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Review: Flaming Lips & Stardeath - "Dark Side Of The Moon"


Flaming Lips & Stardeath

Dark Side of the Moon

By Greg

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Possible leads considered for the review of The Flaming Lips’ rethinking of Pink Floyd’s most popular record and one of the highest selling albums of all-time: 1) In 2005, after buying and selling Dark Side at least five times (due to reissues, loss of interest, needing money, thinking I was “too cool” to like Pink Floyd, etc.), I told myself I’d never buy the record again. And here I am, buying Dark Side again; 2) Despite Wayne Coyne’s nephew trying to sound exactly like his uncle, this star-studded longshot of a remake works quite well; and, finally, 3) The Lips’ art-damaged, anything-goes take on Dark Side is better than Floyd’s original version.

Don’t get me wrong, at one time I loved Pink Floyd’s Dark Side. I can recall being 14 and riding my bike home from somewhere I wasn’t supposed to be, way too late at night, listening to “The Great Gig In the Sky,” feeling six-foot-one (instead of five-feet-nine). I’d just had my inaugural beer, was part of a solid set of friends and, most of all, was really into Dark Side of the Moon. Chances are, you’ve been there too.

But, after years of reissues and changes of taste, I finally grew bored of the record at age 25. So when I heard that one of my favorite current bands, The Flaming Lips, were not only covering the record live, but also making their own recording of it (featuring guests Peaches, Henry Rollins and Coyne's nephew's band Stardeath and White Dwarfs), I was not exactly intrigued. As reviews of the record came in I felt my every hunch coming true: this is an unnecessary, annoying record. Still, being the Lips junkie that I am (and considering that their recent Embryonic was my favorite record of last year), I bought their Dark Side with low expectations.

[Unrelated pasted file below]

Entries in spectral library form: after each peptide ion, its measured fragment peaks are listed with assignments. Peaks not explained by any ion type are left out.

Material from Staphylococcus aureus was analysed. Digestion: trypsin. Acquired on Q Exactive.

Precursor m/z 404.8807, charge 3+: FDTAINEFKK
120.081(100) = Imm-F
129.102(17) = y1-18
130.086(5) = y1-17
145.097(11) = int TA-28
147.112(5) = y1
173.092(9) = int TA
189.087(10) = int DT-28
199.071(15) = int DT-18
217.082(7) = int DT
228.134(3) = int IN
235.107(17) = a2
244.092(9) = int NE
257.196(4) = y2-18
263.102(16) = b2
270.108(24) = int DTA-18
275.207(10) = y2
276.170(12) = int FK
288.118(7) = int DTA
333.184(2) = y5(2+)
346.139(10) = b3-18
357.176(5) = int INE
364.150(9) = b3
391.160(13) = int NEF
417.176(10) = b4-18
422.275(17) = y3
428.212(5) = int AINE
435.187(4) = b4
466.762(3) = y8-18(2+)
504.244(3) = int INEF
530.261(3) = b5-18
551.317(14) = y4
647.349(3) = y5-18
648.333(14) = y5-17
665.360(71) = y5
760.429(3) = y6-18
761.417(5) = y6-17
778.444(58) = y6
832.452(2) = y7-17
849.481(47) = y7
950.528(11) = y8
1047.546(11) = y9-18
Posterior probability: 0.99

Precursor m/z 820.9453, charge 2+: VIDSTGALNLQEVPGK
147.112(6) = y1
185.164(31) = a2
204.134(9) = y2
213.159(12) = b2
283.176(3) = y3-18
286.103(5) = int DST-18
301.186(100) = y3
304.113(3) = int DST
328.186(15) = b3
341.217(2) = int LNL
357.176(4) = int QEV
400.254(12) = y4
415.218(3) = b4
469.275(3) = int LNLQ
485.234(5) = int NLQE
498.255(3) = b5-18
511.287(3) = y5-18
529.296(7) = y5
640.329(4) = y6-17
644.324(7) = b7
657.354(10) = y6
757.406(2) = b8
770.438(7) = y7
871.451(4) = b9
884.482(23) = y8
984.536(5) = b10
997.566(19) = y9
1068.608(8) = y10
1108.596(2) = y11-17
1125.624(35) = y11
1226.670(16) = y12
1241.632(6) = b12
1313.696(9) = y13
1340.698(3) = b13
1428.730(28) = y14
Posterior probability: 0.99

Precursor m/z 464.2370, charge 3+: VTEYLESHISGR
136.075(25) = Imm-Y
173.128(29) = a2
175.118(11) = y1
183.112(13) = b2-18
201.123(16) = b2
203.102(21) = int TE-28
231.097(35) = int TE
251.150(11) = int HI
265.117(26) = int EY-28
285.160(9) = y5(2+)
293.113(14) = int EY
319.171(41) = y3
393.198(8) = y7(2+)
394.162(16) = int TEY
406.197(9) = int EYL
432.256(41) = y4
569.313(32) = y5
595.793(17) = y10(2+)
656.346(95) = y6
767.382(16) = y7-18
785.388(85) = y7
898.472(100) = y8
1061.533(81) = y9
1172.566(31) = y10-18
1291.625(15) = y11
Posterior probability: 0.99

Note to self: in art, never trust critics and always trust heroes. Needless to say, I instantly loved Coyne & Co.’s reimagining of the Floyd’s seminal 1973 record. The sound is very out there and unique, an artsy rock record that makes no attempt to appeal to Floyd fans. The songs are all there, buried deep below a thick layer of Flaming Lips-style risk taking and sonic art.

If Pink Floyd’s Dark Side of the Moon is the King of all drug records, then The Flaming Lips’ Dark Side of the Moon is the King’s outsider artist cousin-in-law, twice removed. Different yet somehow familiar - and with a completely different appeal. One of the most interesting - and challenging - remakes ever, surely, and made better by the low expectations that accompany its release. That the Lips took a played-out record and made it into such an unlikely and entertaining piece of work only furthers their legacy. Surely a someday cult classic of some sort, made perfect for late fall nights.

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